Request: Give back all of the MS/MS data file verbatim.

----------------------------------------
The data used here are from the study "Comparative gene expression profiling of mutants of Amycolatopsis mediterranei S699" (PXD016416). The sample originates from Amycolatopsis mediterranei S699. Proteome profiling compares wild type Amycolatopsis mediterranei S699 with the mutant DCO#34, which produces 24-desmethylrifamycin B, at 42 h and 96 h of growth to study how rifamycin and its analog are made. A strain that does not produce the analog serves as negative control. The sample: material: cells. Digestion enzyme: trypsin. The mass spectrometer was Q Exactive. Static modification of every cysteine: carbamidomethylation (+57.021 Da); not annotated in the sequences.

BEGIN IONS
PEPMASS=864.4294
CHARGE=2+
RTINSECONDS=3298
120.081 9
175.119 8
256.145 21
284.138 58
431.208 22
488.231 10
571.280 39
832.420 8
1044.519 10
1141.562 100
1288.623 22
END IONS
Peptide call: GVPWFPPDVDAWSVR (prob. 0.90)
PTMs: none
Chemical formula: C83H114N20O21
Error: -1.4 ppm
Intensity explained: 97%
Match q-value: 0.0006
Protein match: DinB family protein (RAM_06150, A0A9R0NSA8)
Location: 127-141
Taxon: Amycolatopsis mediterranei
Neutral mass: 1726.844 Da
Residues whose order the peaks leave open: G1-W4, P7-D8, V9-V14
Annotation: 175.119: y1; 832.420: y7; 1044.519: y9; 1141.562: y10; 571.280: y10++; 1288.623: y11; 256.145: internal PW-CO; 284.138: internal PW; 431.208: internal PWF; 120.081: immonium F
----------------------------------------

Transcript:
The data used here are from the study "Comparative gene expression profiling of mutants of Amycolatopsis mediterranei S699" (PXD016416). The sample originates from Amycolatopsis mediterranei S699. Proteome profiling compares wild type Amycolatopsis mediterranei S699 with the mutant DCO#34, which produces 24-desmethylrifamycin B, at 42 h and 96 h of growth to study how rifamycin and its analog are made. A strain that does not produce the analog serves as negative control. The sample: material: cells. Digestion enzyme: trypsin. The mass spectrometer was Q Exactive. Static modification of every cysteine: carbamidomethylation (+57.021 Da); not annotated in the sequences.

BEGIN IONS
PEPMASS=864.4294
CHARGE=2+
RTINSECONDS=3298
120.081 9
175.119 8
256.145 21
284.138 58
431.208 22
488.231 10
571.280 39
832.420 8
1044.519 10
1141.562 100
1288.623 22
END IONS
Peptide call: GVPWFPPDVDAWSVR (prob. 0.90)
PTMs: none
Chemical formula: C83H114N20O21
Error: -1.4 ppm
Intensity explained: 97%
Match q-value: 0.0006
Protein match: DinB family protein (RAM_06150, A0A9R0NSA8)
Location: 127-141
Taxon: Amycolatopsis mediterranei
Neutral mass: 1726.844 Da
Residues whose order the peaks leave open: G1-W4, P7-D8, V9-V14
Annotation: 175.119: y1; 832.420: y7; 1044.519: y9; 1141.562: y10; 571.280: y10++; 1288.623: y11; 256.145: internal PW-CO; 284.138: internal PW; 431.208: internal PWF; 120.081: immonium F